Market strategists around the globe started 2015 with a dose of humility as last year surprised many that try to predict market direction and movement. As many lamented, 2014 ended with interest rates having fallen during the year (thus benefitting interest rate sensitive assets) and the US stock market in particular dominating all other stock markets. Recently, articles touting the “death of diversification” have been published as the benefits of owning different assets haven’t been seen the last few years. However, similar to Mark Twain’s quote, “The reports of my death have been greatly exaggerated”, the reports of diversification’s death may be premature, as this first quarter has shown.
2015 started with a backdrop of a fairly healthy U.S. economy, a potentially healing European picture, and a slowing, but reforming Emerging Market picture. The Federal Reserve, which controls short term US interest rates, has remained fairly dovish. While rates may be increased sometime this year, most think that the Fed will be slow to do so, as to not derail our economic growth or overly appreciate the dollar. The European Central Bank (ECB), however, has just started its Quantitative Easing (QE) program and is driving interest rates lower across Europe in an effort to revive those economies and spur European banks to lend. This divergence between the Fed and the ECB has caused quite a move in currencies (strengthening the US dollar), but generally these currency differentials and their impacts smooth out and self-balance over time. With this, there may likely be some volatility in the markets as they find their way.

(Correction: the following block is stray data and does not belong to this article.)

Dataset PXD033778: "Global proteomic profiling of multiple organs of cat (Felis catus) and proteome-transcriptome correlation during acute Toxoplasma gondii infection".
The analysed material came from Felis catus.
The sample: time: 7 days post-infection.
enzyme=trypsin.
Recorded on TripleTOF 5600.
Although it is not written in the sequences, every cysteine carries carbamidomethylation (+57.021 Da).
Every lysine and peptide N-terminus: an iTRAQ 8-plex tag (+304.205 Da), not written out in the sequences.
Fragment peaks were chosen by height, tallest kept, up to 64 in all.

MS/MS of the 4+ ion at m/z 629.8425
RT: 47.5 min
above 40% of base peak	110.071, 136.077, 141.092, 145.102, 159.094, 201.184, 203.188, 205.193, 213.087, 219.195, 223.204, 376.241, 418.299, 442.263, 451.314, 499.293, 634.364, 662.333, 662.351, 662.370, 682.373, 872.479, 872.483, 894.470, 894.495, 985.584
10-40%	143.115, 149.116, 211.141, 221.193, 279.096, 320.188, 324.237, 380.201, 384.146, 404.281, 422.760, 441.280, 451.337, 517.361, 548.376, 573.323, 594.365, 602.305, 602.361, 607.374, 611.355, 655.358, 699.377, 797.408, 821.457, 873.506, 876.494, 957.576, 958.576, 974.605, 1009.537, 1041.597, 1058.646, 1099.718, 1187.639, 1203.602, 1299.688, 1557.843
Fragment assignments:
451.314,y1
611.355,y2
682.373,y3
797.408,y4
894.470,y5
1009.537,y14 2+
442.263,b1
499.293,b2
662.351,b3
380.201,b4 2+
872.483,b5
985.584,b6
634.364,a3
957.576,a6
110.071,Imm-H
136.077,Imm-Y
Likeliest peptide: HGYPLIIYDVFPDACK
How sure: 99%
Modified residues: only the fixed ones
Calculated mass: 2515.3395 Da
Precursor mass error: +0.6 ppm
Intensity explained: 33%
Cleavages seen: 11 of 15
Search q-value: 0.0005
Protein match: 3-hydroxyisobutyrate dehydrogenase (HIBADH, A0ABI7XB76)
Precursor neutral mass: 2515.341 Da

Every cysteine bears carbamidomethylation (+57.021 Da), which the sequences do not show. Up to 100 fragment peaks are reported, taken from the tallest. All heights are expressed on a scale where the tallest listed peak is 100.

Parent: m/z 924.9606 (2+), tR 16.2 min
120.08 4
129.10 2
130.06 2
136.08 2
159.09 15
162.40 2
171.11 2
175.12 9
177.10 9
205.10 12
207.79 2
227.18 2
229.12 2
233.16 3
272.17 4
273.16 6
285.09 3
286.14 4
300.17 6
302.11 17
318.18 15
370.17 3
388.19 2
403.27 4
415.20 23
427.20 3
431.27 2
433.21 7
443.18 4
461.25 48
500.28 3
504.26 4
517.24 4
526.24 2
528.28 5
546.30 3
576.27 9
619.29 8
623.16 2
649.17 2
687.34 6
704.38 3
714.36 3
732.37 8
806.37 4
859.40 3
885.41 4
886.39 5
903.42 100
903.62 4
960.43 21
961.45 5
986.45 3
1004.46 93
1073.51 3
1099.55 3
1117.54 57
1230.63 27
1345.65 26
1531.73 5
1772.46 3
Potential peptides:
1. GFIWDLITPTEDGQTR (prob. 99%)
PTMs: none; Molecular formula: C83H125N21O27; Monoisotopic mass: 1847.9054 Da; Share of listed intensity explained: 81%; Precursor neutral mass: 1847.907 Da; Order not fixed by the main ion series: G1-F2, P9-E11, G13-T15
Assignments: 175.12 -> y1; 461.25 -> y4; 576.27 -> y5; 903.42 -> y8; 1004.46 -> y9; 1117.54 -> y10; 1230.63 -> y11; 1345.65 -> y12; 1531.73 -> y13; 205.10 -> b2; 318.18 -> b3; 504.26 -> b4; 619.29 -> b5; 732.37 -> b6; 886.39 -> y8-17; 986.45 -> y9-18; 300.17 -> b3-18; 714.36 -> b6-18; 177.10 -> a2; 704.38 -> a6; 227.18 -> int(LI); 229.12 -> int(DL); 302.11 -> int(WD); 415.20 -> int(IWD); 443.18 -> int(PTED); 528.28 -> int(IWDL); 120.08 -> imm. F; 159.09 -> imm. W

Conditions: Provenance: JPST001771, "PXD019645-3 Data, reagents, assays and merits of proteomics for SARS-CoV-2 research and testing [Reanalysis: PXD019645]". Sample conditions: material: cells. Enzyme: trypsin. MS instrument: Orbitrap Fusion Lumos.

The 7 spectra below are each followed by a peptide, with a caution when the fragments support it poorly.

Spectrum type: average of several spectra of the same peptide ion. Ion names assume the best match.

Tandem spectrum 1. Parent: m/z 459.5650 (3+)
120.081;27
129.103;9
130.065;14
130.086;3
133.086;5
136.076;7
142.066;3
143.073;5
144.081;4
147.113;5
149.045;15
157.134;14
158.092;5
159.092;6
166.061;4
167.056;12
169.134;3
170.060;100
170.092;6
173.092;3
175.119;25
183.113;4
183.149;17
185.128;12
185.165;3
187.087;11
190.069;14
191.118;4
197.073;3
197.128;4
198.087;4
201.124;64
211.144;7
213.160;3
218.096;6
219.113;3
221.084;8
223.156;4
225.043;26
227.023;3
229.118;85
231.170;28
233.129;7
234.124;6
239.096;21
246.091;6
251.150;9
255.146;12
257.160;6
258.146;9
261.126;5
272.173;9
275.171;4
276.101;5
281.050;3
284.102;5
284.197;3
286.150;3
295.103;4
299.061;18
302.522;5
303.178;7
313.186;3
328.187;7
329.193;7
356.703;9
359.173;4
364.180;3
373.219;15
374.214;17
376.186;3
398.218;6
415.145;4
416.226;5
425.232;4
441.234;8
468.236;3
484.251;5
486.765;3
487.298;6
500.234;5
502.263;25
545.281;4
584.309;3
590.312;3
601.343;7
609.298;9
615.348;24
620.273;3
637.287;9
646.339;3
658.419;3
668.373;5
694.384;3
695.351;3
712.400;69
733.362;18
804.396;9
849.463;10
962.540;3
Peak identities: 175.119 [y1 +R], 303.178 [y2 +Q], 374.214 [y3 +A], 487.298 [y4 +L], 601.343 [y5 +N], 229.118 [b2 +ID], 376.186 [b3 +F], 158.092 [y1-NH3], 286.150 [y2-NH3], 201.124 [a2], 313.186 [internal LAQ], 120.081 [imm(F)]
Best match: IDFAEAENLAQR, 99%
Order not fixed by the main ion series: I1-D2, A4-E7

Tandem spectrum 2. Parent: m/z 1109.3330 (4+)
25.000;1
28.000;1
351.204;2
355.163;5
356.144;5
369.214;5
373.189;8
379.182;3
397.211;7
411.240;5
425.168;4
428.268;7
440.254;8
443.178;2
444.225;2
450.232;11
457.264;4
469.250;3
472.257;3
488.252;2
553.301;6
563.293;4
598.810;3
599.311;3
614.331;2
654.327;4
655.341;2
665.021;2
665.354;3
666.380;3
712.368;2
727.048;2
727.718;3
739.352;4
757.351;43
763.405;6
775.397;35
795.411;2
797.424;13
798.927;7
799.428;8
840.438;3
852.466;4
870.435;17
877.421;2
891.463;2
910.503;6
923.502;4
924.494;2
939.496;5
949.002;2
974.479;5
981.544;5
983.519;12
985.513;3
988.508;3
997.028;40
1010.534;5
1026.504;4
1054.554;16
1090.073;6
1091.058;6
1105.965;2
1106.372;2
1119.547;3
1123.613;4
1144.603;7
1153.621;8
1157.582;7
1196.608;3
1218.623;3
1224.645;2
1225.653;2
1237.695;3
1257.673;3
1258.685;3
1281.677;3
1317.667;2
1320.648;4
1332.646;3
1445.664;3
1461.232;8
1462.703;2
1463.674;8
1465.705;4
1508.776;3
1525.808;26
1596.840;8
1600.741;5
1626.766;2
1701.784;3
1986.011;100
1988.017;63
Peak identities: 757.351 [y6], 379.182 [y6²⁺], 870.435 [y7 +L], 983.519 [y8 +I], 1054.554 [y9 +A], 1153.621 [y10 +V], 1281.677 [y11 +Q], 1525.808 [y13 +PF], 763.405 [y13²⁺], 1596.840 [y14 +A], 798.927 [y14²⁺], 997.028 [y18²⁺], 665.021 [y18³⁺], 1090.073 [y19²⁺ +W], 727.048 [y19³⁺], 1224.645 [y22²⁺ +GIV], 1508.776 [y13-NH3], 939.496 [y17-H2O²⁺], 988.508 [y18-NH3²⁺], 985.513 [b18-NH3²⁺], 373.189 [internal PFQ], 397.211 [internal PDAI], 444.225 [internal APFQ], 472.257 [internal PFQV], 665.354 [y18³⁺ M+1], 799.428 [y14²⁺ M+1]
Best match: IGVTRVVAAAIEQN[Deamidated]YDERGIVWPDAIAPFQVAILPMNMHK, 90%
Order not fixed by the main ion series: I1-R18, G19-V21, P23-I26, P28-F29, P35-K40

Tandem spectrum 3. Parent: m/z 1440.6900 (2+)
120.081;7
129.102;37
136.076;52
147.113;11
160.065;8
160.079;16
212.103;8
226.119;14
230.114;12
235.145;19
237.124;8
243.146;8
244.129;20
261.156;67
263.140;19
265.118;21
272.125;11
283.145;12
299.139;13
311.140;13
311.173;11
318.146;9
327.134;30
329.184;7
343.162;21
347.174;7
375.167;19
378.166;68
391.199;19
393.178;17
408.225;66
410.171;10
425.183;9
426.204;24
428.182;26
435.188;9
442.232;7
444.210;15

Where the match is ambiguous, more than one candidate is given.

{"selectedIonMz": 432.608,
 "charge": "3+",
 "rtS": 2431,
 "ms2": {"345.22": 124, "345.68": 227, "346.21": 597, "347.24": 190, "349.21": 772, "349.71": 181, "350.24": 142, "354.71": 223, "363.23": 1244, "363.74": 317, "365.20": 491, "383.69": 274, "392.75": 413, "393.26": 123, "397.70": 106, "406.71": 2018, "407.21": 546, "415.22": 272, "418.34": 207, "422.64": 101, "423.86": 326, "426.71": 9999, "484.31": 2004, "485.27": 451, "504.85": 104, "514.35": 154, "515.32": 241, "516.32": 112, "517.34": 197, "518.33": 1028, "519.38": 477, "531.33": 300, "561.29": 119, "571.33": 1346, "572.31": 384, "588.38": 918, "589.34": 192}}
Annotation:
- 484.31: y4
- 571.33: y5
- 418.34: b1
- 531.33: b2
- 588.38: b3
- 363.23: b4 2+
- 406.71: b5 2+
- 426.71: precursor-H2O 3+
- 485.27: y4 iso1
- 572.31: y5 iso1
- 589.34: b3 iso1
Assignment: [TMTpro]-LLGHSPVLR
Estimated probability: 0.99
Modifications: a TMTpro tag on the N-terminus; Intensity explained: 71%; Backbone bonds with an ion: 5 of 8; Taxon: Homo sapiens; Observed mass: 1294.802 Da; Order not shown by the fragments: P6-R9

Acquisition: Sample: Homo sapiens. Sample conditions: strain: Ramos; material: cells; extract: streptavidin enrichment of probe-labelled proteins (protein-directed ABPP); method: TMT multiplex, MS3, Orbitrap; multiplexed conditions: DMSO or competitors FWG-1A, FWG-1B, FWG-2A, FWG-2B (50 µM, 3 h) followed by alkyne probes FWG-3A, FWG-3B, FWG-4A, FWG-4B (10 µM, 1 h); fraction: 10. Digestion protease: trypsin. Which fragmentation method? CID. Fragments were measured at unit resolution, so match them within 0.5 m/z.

With the short news cycle and access to unprecedented amounts of data and research at our finger tips, the natural reaction is to try and predict or adjust to everything that we see and hear. This can be very unfruitful and even dangerous when it comes to successfully investing over a lifetime. Pursuing short-term and long-term investment results at the same time is like chasing two rabbits; you won’t catch either. Our approach is to be very conscience of the risk we take, while aiming to be rewarded appropriately for the risks we choose over the long-term.
U.S. Stocks: America has been the place to be in the stock market over the past several years and, while the bull market is now over 6 years old, bull markets don’t die of old age. However, it is important to look at our stock valuations, which are edging higher than historical averages and into the “more expensive” realm. Trees don’t grow to the sky and stock valuations don’t either, but given the low interest rate environment, valuations could go higher, especially if the earnings picture continues to remain strong and the alternative (bonds) continues to be low returning. One headwind to U.S. earnings is the stronger dollar which causes our exports to be more expensive. This has put pressure on large U.S. companies during the first quarter with the S&P 500 earning a modest 0.95% growth. The smaller U.S. companies, represented by the Russell 2000, did slightly better with 4.32% growth due to less currency pressure.
International Stocks: It wasn’t long ago that everyone was worked up over Mr. Putin and his actions in Ukraine. While these issues haven’t gone away, the market can only focus on a few things at once, so the attention on Russia has dissipated for the time being. The eyes of the world and the “smart money” (institutional buyers) have been on European markets as the ECB has joined the Fed in the world of “extraordinary measures” with its bond buying program to reduce interest rates and spur economic growth. The weakening Euro has also been a tailwind to European exporters. All of these factors have led to a 4.88% rally in the EAFE index this first quarter, while Emerging Market stocks were up 2.24% (quite a different result than last year).